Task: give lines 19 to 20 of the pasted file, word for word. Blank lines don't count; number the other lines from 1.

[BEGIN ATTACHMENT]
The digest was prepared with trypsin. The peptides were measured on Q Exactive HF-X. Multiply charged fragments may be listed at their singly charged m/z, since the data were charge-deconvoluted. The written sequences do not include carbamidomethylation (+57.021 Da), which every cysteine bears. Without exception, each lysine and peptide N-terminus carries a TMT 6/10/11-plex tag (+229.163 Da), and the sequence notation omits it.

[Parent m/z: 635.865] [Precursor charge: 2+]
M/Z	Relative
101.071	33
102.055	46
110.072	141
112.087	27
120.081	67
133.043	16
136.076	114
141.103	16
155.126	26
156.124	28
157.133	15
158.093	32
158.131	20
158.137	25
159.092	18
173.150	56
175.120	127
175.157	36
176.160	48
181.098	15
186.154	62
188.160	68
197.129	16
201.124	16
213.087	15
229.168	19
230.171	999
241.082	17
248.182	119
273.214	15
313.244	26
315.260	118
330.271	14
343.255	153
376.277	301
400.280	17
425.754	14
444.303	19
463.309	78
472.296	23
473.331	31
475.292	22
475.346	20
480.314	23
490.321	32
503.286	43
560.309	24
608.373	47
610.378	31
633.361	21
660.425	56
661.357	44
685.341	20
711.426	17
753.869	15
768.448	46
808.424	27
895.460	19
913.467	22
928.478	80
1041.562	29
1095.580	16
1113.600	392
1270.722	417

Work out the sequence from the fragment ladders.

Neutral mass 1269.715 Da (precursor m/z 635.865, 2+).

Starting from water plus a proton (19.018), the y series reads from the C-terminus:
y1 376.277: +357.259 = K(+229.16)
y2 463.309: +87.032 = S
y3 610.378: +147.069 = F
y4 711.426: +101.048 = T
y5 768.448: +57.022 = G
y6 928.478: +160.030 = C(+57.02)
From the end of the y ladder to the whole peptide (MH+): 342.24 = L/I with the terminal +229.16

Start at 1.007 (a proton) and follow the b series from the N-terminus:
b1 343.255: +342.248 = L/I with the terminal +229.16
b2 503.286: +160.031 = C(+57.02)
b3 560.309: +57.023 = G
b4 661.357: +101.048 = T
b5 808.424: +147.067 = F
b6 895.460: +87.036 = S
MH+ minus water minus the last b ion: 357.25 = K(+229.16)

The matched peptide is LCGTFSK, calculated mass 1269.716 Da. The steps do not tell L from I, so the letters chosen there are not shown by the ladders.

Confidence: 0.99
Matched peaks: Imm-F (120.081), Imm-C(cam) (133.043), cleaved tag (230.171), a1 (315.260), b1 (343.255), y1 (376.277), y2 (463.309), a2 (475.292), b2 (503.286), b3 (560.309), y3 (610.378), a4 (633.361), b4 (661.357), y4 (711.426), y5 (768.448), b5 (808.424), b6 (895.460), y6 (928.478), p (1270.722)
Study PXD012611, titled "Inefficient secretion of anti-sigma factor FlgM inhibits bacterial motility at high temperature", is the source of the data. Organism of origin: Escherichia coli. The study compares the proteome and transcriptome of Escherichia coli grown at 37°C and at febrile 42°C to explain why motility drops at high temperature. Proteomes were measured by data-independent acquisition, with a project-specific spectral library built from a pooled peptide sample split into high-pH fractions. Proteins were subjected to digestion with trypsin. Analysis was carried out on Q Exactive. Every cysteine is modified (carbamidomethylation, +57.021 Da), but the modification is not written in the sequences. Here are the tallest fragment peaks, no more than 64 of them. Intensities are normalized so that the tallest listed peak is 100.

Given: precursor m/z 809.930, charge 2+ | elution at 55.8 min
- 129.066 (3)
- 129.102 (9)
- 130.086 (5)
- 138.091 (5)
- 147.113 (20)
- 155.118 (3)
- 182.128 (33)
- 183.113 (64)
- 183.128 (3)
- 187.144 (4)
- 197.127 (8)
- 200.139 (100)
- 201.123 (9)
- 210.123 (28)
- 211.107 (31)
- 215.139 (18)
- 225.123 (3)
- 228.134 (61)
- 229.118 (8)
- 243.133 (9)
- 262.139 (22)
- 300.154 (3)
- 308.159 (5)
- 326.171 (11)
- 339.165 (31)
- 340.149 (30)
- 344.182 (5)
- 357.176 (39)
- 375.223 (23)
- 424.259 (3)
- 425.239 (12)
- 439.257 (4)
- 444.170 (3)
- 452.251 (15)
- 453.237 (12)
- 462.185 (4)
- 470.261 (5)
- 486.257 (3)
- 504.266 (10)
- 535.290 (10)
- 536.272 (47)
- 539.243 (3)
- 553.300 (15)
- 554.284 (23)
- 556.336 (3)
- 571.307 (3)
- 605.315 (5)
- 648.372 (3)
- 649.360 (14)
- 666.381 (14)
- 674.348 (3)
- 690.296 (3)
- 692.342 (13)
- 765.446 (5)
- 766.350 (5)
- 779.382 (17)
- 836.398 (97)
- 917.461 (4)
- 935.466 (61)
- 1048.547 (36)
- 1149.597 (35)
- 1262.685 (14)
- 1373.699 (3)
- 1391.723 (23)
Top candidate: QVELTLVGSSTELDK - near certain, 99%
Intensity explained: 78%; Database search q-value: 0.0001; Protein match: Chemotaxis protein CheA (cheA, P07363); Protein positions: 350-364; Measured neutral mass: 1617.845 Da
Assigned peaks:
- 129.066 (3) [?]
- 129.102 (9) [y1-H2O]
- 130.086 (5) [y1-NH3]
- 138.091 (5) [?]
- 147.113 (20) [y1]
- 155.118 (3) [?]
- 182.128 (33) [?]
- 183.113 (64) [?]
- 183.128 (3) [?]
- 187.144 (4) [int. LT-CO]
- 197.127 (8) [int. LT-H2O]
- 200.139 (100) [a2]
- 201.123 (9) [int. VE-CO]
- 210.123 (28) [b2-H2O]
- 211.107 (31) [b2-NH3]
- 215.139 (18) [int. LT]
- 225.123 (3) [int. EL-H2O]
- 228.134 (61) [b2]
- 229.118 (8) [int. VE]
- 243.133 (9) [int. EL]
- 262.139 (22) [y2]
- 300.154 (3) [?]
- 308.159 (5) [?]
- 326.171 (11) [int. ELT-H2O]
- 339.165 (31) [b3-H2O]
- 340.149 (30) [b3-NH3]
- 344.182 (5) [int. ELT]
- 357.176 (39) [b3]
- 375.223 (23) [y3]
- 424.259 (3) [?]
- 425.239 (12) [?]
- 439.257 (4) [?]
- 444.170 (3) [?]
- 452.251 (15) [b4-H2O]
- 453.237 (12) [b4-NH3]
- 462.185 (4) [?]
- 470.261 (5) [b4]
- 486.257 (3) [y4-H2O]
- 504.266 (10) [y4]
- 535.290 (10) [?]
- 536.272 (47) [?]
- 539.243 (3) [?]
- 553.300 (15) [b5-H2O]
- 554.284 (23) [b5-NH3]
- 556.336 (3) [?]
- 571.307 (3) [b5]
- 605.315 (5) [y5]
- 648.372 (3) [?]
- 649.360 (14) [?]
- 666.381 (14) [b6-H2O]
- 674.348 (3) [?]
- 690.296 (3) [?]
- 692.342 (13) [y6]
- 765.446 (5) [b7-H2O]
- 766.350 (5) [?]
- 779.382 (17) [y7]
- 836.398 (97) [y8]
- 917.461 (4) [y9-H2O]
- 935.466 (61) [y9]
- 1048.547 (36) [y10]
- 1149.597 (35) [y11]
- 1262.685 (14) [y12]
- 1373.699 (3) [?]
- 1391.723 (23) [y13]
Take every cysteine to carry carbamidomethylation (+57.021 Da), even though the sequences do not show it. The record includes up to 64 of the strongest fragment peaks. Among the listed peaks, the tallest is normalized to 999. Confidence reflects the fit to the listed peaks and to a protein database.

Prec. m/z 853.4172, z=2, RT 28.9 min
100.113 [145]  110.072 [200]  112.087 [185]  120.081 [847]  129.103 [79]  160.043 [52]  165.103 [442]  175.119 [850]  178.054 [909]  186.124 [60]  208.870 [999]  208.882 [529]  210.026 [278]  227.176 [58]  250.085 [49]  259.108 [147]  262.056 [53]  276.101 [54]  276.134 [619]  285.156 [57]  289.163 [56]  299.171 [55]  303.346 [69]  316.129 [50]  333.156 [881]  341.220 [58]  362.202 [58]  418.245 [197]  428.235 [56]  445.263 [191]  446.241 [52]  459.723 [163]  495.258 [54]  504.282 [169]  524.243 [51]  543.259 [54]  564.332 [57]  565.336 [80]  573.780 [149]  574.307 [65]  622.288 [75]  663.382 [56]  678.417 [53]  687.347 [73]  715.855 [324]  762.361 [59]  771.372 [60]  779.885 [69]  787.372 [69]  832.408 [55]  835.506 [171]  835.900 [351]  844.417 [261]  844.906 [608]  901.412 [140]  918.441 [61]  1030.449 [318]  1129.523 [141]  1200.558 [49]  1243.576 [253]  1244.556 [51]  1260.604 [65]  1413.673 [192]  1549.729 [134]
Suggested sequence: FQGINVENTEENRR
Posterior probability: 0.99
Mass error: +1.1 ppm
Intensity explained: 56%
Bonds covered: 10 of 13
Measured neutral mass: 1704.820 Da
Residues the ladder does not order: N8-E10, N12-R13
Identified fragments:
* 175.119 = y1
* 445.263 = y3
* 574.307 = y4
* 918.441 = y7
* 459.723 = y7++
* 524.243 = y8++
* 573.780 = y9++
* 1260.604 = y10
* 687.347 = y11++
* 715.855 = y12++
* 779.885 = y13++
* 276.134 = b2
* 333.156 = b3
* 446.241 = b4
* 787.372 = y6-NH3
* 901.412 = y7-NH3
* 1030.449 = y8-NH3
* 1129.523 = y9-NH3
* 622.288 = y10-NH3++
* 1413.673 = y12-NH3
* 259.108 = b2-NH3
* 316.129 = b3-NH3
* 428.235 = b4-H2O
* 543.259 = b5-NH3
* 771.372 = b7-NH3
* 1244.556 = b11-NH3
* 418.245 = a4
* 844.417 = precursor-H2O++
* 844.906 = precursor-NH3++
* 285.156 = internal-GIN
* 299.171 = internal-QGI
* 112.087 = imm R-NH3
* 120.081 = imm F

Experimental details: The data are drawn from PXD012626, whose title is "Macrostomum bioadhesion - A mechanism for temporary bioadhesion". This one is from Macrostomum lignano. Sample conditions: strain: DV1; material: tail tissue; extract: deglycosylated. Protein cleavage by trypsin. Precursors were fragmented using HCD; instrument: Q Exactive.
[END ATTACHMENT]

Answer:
173.150	56
175.120	127